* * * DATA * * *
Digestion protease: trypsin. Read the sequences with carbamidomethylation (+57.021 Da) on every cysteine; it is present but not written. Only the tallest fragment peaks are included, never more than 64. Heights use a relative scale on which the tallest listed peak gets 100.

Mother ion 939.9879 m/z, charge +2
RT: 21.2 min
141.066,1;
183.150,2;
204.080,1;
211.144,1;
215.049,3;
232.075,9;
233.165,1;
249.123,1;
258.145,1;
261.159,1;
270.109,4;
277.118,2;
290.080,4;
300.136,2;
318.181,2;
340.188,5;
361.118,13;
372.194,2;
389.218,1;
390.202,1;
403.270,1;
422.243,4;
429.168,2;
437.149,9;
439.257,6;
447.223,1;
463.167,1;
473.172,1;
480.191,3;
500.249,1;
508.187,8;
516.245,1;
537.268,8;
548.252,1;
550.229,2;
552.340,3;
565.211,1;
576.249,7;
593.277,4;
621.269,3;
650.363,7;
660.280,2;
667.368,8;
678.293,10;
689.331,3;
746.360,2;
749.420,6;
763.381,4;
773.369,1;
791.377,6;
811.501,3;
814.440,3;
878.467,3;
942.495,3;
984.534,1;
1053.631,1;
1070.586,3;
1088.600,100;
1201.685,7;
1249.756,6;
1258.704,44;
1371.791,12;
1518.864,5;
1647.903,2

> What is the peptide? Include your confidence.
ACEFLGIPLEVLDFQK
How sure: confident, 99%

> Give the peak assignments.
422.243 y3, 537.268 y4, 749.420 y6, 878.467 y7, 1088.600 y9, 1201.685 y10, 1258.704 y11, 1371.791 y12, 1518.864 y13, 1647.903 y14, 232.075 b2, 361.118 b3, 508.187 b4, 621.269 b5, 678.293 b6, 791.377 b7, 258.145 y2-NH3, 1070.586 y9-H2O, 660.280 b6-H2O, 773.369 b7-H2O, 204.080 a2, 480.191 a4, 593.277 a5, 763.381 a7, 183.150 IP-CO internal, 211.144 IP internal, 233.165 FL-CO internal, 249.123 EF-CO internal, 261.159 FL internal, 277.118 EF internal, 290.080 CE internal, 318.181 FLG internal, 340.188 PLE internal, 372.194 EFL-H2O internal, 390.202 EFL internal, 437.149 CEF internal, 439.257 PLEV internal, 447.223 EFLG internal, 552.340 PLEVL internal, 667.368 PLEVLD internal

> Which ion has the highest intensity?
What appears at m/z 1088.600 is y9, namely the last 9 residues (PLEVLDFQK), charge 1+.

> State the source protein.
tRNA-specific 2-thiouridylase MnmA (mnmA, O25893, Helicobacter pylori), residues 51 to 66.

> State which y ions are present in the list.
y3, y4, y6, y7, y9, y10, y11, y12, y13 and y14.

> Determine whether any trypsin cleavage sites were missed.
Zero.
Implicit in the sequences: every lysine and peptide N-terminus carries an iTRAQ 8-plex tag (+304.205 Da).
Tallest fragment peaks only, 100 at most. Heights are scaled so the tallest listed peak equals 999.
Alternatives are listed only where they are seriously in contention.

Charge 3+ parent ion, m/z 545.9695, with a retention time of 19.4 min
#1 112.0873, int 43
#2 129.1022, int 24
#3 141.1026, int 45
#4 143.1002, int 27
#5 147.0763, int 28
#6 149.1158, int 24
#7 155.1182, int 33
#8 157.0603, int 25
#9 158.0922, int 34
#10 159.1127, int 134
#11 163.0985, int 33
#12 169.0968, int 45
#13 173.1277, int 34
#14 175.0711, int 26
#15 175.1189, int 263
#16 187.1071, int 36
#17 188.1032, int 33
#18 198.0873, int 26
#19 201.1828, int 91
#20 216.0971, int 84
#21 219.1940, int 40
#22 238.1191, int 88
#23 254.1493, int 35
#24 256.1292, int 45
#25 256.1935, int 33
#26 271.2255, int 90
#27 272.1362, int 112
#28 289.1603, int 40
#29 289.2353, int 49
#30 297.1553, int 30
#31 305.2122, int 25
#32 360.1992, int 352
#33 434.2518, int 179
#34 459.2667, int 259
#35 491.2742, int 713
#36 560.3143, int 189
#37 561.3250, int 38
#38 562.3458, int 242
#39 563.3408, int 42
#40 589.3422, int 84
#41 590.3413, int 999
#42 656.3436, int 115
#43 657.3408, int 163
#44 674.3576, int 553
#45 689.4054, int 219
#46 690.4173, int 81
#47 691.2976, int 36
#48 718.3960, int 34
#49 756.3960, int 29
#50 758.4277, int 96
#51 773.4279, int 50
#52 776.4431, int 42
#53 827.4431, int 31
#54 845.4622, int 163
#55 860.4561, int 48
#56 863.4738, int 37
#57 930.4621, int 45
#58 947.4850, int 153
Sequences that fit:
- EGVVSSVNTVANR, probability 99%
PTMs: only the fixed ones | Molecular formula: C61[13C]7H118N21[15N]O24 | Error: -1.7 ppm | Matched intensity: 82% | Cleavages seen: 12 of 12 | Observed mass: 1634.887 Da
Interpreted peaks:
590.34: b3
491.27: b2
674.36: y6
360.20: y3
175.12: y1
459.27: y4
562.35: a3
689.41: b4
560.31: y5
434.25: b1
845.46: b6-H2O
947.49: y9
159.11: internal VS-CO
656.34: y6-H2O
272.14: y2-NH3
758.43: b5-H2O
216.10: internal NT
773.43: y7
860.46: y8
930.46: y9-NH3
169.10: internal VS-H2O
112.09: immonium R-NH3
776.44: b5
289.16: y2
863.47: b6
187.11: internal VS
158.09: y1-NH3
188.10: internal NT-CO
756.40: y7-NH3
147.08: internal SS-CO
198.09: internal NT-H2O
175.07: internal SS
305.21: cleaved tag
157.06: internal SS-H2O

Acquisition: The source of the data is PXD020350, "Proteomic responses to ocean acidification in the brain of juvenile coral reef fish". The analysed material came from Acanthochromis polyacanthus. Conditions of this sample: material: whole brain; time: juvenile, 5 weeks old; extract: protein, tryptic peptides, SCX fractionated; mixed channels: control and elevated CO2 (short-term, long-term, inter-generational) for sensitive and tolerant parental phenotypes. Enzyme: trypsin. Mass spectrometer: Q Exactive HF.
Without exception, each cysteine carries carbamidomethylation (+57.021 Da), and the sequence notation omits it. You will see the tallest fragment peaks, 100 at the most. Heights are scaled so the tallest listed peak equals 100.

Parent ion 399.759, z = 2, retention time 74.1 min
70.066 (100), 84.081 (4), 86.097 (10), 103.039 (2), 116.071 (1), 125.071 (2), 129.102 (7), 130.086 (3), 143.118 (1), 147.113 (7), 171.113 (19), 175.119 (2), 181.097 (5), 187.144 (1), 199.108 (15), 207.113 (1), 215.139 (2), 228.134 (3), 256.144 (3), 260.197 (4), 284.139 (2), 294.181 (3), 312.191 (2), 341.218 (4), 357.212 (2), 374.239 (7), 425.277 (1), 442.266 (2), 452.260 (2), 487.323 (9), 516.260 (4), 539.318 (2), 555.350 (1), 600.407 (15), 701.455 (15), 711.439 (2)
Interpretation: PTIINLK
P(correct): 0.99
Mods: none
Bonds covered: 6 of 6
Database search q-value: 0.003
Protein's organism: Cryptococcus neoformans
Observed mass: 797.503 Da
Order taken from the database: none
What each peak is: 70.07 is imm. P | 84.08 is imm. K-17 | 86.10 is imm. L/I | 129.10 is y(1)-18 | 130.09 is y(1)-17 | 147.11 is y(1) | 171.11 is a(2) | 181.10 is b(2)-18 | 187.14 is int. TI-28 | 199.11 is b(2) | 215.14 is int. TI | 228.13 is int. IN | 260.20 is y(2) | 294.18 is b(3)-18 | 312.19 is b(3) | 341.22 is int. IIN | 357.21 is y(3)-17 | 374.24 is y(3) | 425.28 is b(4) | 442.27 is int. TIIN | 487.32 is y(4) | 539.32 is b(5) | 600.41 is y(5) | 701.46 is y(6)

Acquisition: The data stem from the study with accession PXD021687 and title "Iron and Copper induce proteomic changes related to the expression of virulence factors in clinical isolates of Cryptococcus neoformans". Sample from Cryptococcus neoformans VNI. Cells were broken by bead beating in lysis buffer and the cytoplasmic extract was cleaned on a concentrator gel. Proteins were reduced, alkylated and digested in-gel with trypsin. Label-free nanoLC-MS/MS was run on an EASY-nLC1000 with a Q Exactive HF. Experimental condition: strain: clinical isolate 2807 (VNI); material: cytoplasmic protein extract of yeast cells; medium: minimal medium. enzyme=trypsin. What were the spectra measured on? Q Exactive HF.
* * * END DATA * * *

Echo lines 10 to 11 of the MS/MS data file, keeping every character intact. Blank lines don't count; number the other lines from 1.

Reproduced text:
233.165,1;
249.123,1;